Idaho Wheat Growers Impacted By Washington Export Terminal Shutdown

Aug 5, 2014

wheat, grain, agriculture, montana
Northwest farmers' wheat is getting stalled at the Port of Vancouver once it leaves their local grain elevator.
Credit Daimon Eklund / Flickr Creative Commons

The Northwest wheat harvest is in full swing, but the export of grain has all but stopped at the Port of Vancouver, Wash. The shipments have been blocked because Washington state inspectors have stopped checking grain for export at the port because they don't want to cross a picket line in a labor dispute.

Farmers are calling for those inspections to resume after harvesting about 40 percent of Washington's wheat. Washington Wheat Growers Association President Nicole Berg farms 21,000 acres near the Tri-Cities.

Berg says most of the region’s grain is heading to Asian markets like Japan and Vietnam. “Around 90 percent of the wheat in the state of Washington as well as the Pacific Northwest goes overseas.”

Wheat and other commodity crops have virtually stopped moving through United Grain’s terminal at the Port of Vancouver. That’s made Berg her nervous.

“We have big concerns because I kind of feel like we’re an innocent by-stander down here on the farm level with different things that happen at the ports that are somewhat out of our control.”

In July, Washington Gov. Jay Inslee announced state patrol officers would no longer escort state grain inspectors across a picket line set up at the port by the International Longshore and Warehouse Union.

State grain inspectors say at times they’ve felt unsafe crossing the picket line. So without a police escort, the inspectors said they would no longer cross. But without inspections, it’s virtually impossible to ship grain.

Randy Ward is the merchandising manager for Pendleton Grain Growers, he moves the grain from the farmer’s field to export terminals at ports throughout the region. “I’ve never seen anything like this before,” he says.

United Grain at the Port of Vancouver is the largest grain holding facility on the West coast. And it’s one of only nine export terminals that help move grain from Oregon and Washington, and as far East as Idaho, Nebraska, the Dakotas – even Minnesota – overseas.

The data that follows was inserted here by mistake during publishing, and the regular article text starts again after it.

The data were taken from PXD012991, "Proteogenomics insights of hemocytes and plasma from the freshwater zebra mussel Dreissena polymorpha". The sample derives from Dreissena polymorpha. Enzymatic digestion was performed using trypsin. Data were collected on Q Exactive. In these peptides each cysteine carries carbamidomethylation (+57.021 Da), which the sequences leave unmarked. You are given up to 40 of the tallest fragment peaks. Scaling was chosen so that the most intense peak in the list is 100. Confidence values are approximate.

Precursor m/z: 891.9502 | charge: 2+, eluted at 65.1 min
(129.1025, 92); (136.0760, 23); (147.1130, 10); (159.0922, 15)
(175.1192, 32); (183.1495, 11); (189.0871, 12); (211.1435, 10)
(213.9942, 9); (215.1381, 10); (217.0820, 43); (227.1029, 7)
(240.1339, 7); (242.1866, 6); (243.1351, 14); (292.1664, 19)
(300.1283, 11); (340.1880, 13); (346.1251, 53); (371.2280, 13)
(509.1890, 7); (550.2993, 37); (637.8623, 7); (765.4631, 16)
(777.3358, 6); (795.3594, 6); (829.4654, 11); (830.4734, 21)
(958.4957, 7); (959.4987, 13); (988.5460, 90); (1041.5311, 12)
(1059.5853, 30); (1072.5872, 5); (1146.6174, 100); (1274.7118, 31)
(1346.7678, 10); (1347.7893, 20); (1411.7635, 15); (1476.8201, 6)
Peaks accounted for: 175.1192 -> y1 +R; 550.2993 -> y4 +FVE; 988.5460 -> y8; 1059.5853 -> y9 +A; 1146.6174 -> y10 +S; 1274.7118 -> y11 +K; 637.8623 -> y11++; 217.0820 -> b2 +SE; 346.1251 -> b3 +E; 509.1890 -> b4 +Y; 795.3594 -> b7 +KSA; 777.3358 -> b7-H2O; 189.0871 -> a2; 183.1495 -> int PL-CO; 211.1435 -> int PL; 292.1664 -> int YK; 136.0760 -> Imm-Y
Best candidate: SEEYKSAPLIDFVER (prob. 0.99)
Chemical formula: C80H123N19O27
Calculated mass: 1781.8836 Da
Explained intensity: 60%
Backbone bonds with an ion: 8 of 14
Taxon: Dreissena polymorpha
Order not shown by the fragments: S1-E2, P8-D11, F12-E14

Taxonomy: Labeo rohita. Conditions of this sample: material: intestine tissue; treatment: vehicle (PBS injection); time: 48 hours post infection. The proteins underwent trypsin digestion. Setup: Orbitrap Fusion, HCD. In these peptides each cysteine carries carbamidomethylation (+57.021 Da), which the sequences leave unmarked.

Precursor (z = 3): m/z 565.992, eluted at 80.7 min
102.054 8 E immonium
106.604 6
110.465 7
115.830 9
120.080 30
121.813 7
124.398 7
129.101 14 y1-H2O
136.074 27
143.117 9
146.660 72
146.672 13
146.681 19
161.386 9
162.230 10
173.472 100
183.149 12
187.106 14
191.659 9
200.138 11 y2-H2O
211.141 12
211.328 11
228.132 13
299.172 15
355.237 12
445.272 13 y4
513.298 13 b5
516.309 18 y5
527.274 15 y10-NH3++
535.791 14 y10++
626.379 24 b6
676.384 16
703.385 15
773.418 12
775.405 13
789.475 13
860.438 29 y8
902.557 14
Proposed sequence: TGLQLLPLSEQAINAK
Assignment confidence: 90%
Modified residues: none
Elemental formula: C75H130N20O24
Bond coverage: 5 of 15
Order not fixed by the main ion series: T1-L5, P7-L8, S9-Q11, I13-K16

Ward says if United Grain can’t ship his wheat, it clogs up the whole system.

“Essentially what you’re doing is taking the ability of them to push through bushels at their facility away from the market.”

One possible solution would be for the feds to take over grain inspections. In fact, across the river at the Port of Portland, grain inspections have continued. That’s because federal – not state workers – perform grain inspections in Oregon.

But so far efforts to get the U.S. Department of Agriculture involved at the Port of Vancouver have not been successful.

Last week, 10 members of Congress from Washington, Oregon, Montana and Idaho sent a letter to U.S. Secretary of Agriculture Tom Vilsack, calling the lack of grain inspections “unacceptable” and urging the agency to quote “meet its statutory obligation to inspect wheat exports.”

Blake Rowe, CEO of the Oregon Wheat Commission, says the inspections are USDA’s responsibility.

“There’s an agreement for Washington state to do the work in Washington but they’re choosing not to do that and ultimately the responsibility falls back on USDA, the Federal Grain Inspection Service and they need to step up,” Rowe says.

He adds with United Grain offline, shipping grain will only get more difficult as harvest ramps up in states further east.

“The capacity of the elevators on the Columbia – that gets worse as harvest in those other states really gets cranked up," says Rowe. "As the corn crop begins to come in, it’s going to make the availability of United Grain even more critical.”

United Grain Corporation locked out the longshore workers in February 2013. The company says it wants to lower labor costs to match a 2012 agreement between union workers and another firm, Export Grain Terminal (EGT), in Longview, Wash.

Pat McCormick, a spokesperson for United Grain, says it's all about staying competitive. He says the 2012 labor agreement gave the Longview company a cost advantage that United Grain -- as well as Columbia Grain in Portland — would like to match.

McCormick says United Grain and other terminals “are after a level playing field so that they can more fairly compete with EGT.”

But longshore workers union employee Brett Lynch says it's not about competition. "That’s what they like to say, that they feel the playing field is uneven now.”

The longshore workers union and United Grain Corporation are expected to resume negotiations Aug. 10.

Lynch says United Grain has been profitable. "They are still competitive with the workforce that they have in place."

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